Agree: let them know where you have points of agreement 
Build: where you have information that has been left out, build on their story
Compare: “I think I see things differently here"
Permission​. Before you share your story, ask permission to pursue the conversation. This starts the conversation at a respectful place (and the first few moments of a conversation are the most important, as they set the tone for the entire discussion).
Tell Your Story. What is the gap between what your expectations were, or what was appropriate, and what happened. This should be succinct, objective, fact-based, and respectful. 
Be Curious​. Be open to their influence. “do I have this right?” “Am I missing anything?"
Listen​. Show that you are hearing them; be respectful.


Contrasting
Deny. What you anticipate they will think you are saying, or what they have stated their misunderstanding is. “It don’t think you ___”
Assure.​ The opposite. “In fact, I’m very satisfied with ____”
I don’t want you to think I’m unhappy with your management of this department. Overall I’m very satisfied. I just want to talk about how we handle X. 
I’m not saying it was wrong for you to say X. It is important for me to get feedback from you. It is just that I heard your tone and words as demeaning. 
I didn’t mean to imply that you were doing it on purpose. I believe you were unaware of the impact you were having. That’s why I wanted to bring it up in the first place. 
I’m not saying you have to treat me in any special way. All I’m asking for is that you treat me in a way that communicates respect and doesn’t sound like you think I’m incompetent.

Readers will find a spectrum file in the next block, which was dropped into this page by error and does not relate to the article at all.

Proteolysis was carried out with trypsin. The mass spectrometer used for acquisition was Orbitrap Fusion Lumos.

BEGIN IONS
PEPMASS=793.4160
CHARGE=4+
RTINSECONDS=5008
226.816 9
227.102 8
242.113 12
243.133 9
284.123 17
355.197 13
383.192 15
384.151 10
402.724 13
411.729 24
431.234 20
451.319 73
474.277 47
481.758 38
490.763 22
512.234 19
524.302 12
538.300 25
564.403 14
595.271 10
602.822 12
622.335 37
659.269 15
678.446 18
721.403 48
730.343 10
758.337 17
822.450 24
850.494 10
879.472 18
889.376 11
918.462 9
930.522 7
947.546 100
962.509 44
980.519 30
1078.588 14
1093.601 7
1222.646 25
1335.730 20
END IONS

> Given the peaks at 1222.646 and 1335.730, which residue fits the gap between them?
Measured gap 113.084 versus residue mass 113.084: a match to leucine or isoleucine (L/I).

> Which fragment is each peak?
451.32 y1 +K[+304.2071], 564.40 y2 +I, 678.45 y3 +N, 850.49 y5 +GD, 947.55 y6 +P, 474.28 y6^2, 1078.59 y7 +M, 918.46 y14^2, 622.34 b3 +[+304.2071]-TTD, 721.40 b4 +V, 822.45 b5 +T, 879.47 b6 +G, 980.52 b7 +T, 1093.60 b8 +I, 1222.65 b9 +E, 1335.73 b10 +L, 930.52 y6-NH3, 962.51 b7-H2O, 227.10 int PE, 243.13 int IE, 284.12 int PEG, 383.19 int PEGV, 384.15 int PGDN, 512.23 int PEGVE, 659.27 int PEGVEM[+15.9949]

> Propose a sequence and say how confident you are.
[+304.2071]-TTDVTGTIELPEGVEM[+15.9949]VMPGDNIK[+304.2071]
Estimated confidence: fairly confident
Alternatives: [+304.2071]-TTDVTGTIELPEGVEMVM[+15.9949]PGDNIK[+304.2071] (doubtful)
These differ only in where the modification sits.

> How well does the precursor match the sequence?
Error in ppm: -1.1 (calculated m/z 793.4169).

Asking difficult questions
“Did you…?” and “Have you…” or “Are you…” may be well intended. At the same time, they invite yes-no answers instead of more open sharing. By contrast, “How…?” and “What…?” questions invite more ample flow.


Sharing difficult feelings
1.       “I feel (felt) _____ that (or when you) ____.” Fill in the first blank with a one word feeling; e.g., “sad.”
2.       “My concern is___.”
3.       “I would like to ____.” Note: Avoid “I would like you to____.” Which is telling someone what she should do. This sentence started is highly provocative and comes across as invasive and controlling.


Feedback
Behavior. Describe the behavior (this should be fact-based, not vague, or subjective)
Impact. Describe the impact of the behavior. (why it was good or bad.)
FutureDescribe the desired, future behavior.


Feedback
Criticism
Focuses on improvement/solutions
“Here is another way to do that”
Focuses on problems
“You did this wrong”
Is about behavior, not personality
“It sounds as if you are having trouble doing X, would you agree? Maybe together we could come up with a plan…”
Implies the worst about the other’s personality
“You are too [negative trait]”
Encourages
“I know you have a lot on your plate, but I think you can do this.”
Devalues
“You always/never seem to….”
Forgets blame, focuses on the future
“We can fix this if we….”
Blames
“This is your fault/Look what you did”
Respects autonomy
“What do you think is the best choice?”
Seeks to control and undermine
“We are doing this my way because I know what is best.”
Respectful
“I think we can find a solution that is best for both of us”
Coercive
“It is my decision”

Responding to Feedback
·         I would like to improve my performance, but comments like that give me no direction.
·         I would like to know specific ways that I can improve.
·         Please let me know what results you expect and how I can recognize them once I have reached them.
·         What would you like to see me start/stop/keep doing?



Responding to an Abusive Person

The less you can respond the better.
Try your hardest to never escalate or respond to their anger.
If you can, respond with detached indifference (remember! It is not about you!), like a reporter trying to understand a subject.
·         What I just heard you say is X
·         Is that right?
·         Tell me a little more about X?
·         What would X look like to you?
(There is nothing a bully hates more than feeling powerless to intimidate you or evoke a response)